Murray’s early work focused on tuberculosis control and the development with Dr. Alan Lopez of the Global Burden of Disease methods and applications. In this work, they developed a new metric to compare death and disability from various diseases and the contribution of risk factors to the overall burden of disease in developing and developed countries. This pioneering effort has been hailed as a major landmark in public health and an important foundation for policy formulation and priority setting.
Murray served as the Executive Director of the Evidence and Information for Policy Cluster at the World Health Organization from 1998 to 2003. From 2003 until 2007, he was the Director of the Harvard University Initiative for Global Health and the Harvard Center for Population and Development Studies, as well as the Richard Saltonstall Professor of Public Policy at the Harvard School of Public Health.
Sir Gus Nossal is a world-renowned Australian research biologist. His classic work confirming Burnet’s theory of antibody formation was a watershed in understanding the immune system. He has helped build the foundations of modern immunology as Director of The Walter and Eliza Hall Institute of Medical Research (1965-96). Nossal has worked in the improvement of global health through his long-term involvement with the WHO, most recently as Chairman of the Global Programme for Vaccines and Immunization; as Chairman of the Advisory Committee of the Global Foundation; and as Chairman of the Strategic Advisory Council of the Bill and Melinda Gates Children’s Vaccine Program (1998-2003), among others. Noted appointments in Australia include Deputy Chairman of the Council for Aboriginal Reconciliation (1998-2000); President of the Australian Academy of Science (1994-1998); and Chairman of the Victorian Health Promotion Foundation (1987-1996).
Onora O’Neill is a member of the UK House of Lords. She is a professor of philosophy at the University of Cambridge, President of the British Academy and chairs the Nuffield Foundation. Until October 2006, she was the Principal of Newnham College, Cambridge. She has been a member of the Animal Procedures Committee (1990 to 1994), chair of Nuffield Council on Bioethics (1996 to 1998), and a member and then acting chair of the Human Genetics Advisory Commission (1996 to 1999). She is presently chair of the Nuffield Foundation (since 1997), a trustee of Sense About Science (since 2002), a trustee of the Ditchley Foundation, and a trustee of the Gates Cambridge Trust.
She was made a Life peer as Baroness O’Neill of Bengarve, of The Braid in the County of Antrim in 1999, and in 2007 was elected an honorary FRS. She is also a Foreign Hon. Member of the American Academy of Arts and Sciences (1993) and the Austrian Academy of Sciences (2002), a Foreign Member of the American Philosophical Society (2003), and Hon. Member Royal Irish Academy (2003), a Foreign Member of the Leopoldina (2004) and the Norwegian Academy of Sciences (2006) and a Fellow of the Academy of Medical Sciences.
James Orbinski is Associate Professor of Medicine and Political Science at the University of Toronto and a research scientist and clinician at St. Michael‘s Hospital at the University of Toronto. He has worked in the field extensively for Médecins Sans Frontières/Doctors Without Borders (MSF), including as Head of Mission in Kigali during the Rwandan genocide of 1994. Orbinski was elected MSF’s international president from 1998 to 2001. He launched its Access to Essential Medicines Campaign in 1999, and in that same year accepted the Nobel Peace Prize awarded to MSF for its pioneering approach to medical humanitarianism, and most especially for its approach to witnessing.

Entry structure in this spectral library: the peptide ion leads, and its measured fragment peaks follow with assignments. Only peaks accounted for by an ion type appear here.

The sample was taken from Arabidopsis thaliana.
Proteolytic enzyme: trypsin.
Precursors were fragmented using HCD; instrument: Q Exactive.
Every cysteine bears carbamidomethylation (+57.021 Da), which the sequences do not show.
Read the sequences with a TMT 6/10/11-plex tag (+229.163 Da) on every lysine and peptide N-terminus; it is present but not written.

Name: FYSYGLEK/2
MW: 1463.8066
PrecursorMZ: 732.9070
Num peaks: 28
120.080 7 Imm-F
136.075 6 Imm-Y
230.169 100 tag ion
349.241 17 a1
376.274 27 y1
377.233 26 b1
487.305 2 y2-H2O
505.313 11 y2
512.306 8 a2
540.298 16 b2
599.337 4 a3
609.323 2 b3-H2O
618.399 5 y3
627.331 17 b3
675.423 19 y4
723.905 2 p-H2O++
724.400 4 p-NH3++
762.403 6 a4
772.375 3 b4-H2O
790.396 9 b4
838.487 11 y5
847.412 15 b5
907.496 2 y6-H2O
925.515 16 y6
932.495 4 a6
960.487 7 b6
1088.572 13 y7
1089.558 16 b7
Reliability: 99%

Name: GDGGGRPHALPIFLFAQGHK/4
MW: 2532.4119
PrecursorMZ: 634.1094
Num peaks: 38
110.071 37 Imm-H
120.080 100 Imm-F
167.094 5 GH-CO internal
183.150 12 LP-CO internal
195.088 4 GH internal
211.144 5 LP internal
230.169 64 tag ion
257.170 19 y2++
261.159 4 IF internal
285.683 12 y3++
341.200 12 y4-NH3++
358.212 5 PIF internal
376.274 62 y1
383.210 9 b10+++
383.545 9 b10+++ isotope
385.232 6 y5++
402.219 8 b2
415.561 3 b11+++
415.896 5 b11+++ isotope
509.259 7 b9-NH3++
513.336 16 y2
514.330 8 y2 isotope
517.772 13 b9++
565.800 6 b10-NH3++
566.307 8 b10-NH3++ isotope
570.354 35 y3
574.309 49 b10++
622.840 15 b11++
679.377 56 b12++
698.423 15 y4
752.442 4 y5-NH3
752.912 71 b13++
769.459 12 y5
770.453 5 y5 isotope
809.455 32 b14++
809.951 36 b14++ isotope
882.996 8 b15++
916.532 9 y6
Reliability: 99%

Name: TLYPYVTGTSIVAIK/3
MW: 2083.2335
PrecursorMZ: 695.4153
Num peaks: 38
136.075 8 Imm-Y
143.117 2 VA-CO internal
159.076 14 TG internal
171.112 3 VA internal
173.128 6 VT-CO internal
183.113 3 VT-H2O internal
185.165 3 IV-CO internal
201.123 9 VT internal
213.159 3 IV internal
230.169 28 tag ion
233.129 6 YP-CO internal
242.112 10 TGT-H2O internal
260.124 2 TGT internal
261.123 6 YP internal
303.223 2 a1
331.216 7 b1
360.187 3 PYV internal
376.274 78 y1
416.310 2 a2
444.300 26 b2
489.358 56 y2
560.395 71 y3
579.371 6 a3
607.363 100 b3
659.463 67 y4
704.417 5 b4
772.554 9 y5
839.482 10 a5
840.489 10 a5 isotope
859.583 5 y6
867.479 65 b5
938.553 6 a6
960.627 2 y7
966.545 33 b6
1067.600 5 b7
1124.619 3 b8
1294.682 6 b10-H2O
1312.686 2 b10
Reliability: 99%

From 2001 to 2004 Orbinski co-chaired MSF’ s Neglected Diseases Working Group, which created and launched the Drugs for Neglected Diseases Initiative (DNDi). The DNDi is a global not-for-profit drug development organization that develops medicines and other health technologies for diseases largely neglected by profit driven research and development companies.
Orbinski is also a founder and Board Chair of Dignitas International, a hybrid academic nongovernmental organization launched to research community-based care, prevention and treatment for people living with HIV in the developing world.
Sir Michael Rawlins has been chairman of the National Institute of Health & Clinical Excellence (NICE) since its formation in 1999. He is also chairman of the Advisory Council on the Misuse of Drugs (since 1998). He is an Honorary Professor at the London School of Hygiene and Tropical Medicine, University of London, and Emeritus Professor at the University of Newcastle upon Tyne.
He was the Ruth and Lionel Jacobson Professor of Clinical Pharmacology at the University of Newcastle upon Tyne from 1973 to 2006. At the same time he held the position of consultant physician and consultant clinical pharmacologist to the Newcastle Hospitals NHS Trust. He was vice-chairman (1987-1992) and chairman (1993-1998) of the Committee on Safety of Medicines.
Karin Roth has been a member of the German Parliament since 2002, representing the Esslingen constituency. From November 2005 to October 2009, she was also Parliamentary State Secretary at the Federal Ministry of Transport, Building and Urban Affairs. Since November 2009, she has been a member of the Committee for Economic Cooperation and Development and, since April 2010, speaker of the SPD-faction in the Subcommittee on Health in Developing Countries.